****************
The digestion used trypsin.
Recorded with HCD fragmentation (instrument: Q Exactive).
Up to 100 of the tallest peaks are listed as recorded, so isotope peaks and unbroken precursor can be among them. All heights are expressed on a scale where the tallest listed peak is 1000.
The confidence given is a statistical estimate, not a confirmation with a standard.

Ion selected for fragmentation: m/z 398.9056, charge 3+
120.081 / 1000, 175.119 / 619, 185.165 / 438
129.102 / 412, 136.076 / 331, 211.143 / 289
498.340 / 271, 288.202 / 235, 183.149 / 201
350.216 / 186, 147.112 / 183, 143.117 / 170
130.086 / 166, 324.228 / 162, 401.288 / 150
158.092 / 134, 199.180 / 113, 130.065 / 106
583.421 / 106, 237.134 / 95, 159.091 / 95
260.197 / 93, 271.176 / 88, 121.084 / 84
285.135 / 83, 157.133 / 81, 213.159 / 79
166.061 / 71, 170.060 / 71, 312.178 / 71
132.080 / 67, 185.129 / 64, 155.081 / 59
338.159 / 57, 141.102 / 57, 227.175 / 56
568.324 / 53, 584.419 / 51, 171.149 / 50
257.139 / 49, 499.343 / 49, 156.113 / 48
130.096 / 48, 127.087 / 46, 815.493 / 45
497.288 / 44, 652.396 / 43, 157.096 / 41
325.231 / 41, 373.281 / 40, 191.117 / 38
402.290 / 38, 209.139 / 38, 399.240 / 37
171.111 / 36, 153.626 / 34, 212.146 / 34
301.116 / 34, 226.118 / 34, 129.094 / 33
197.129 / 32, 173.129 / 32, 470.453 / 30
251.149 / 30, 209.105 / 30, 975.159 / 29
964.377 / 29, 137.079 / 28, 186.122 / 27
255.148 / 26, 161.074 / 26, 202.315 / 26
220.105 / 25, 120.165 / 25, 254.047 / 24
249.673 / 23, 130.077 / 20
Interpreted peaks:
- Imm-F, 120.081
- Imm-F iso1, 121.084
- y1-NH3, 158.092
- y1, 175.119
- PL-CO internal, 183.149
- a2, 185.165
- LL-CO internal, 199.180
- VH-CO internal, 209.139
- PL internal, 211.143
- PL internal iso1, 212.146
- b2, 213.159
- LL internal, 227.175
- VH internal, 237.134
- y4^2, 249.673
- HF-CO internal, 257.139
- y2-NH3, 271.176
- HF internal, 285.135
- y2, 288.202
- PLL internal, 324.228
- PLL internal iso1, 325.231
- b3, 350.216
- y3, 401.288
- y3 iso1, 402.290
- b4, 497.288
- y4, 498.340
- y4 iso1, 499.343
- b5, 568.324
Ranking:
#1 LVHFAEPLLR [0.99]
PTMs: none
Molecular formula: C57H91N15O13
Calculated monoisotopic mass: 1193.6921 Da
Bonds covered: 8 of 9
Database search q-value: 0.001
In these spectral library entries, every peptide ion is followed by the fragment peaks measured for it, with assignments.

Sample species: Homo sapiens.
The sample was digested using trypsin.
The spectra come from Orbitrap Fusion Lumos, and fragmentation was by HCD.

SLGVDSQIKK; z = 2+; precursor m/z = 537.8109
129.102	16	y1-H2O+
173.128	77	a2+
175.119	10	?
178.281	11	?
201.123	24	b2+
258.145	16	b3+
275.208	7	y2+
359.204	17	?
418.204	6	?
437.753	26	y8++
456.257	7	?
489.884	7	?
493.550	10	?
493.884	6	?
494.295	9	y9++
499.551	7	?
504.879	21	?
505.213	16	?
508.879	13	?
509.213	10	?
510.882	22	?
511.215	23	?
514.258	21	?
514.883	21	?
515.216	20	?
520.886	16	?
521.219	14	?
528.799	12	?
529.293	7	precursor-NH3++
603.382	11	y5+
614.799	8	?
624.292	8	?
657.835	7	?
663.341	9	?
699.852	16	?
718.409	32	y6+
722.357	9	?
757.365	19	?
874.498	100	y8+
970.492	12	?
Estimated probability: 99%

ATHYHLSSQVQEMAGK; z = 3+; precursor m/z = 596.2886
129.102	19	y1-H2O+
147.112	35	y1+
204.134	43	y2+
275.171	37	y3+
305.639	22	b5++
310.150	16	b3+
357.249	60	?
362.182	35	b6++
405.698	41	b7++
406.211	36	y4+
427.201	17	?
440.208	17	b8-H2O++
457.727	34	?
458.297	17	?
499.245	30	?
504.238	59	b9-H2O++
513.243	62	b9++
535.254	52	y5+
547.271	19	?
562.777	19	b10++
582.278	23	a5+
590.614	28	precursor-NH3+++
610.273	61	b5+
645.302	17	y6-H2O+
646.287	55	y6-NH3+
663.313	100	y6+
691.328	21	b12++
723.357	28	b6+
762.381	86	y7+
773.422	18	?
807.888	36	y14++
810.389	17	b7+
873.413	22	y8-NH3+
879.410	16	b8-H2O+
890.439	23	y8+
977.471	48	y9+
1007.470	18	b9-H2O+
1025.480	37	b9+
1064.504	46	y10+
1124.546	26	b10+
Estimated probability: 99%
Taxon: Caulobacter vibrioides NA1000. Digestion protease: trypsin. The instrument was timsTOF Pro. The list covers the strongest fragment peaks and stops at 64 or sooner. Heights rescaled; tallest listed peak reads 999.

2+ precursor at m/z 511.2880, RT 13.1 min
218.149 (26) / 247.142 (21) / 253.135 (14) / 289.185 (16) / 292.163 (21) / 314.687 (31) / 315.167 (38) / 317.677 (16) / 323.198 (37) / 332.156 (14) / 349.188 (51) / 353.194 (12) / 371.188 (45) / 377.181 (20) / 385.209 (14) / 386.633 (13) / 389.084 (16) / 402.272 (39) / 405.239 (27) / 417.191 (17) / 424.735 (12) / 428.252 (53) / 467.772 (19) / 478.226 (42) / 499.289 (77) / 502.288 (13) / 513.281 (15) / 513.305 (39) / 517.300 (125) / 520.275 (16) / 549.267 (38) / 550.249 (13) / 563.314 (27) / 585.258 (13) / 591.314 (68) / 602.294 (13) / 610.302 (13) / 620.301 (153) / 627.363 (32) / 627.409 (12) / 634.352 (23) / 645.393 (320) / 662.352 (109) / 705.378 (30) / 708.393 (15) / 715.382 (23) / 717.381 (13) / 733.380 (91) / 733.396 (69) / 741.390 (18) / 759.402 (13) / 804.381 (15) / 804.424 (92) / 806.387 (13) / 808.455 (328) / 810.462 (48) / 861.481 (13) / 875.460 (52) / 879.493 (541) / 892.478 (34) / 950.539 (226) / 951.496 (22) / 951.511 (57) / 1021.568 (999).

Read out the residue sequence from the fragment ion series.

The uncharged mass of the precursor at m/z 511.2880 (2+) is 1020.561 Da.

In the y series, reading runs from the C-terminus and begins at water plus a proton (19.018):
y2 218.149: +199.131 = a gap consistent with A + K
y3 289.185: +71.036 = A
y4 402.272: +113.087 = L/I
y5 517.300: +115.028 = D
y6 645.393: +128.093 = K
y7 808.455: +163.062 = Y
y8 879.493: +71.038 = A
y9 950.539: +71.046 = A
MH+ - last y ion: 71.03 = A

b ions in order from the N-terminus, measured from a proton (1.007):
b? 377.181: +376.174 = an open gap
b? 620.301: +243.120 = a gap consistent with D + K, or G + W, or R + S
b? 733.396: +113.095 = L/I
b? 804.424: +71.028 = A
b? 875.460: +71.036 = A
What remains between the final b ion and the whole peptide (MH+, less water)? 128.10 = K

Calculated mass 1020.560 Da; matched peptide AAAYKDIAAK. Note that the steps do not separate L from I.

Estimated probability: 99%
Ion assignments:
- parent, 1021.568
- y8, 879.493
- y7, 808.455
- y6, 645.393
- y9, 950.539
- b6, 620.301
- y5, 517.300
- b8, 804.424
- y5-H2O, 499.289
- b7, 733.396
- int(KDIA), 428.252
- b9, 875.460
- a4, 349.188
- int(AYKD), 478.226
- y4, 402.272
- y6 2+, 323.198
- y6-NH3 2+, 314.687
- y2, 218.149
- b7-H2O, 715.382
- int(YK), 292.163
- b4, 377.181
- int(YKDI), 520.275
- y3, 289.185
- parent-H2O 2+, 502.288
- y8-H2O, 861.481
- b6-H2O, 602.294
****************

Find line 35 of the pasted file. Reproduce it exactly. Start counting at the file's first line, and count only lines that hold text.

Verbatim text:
- y1-NH3, 158.092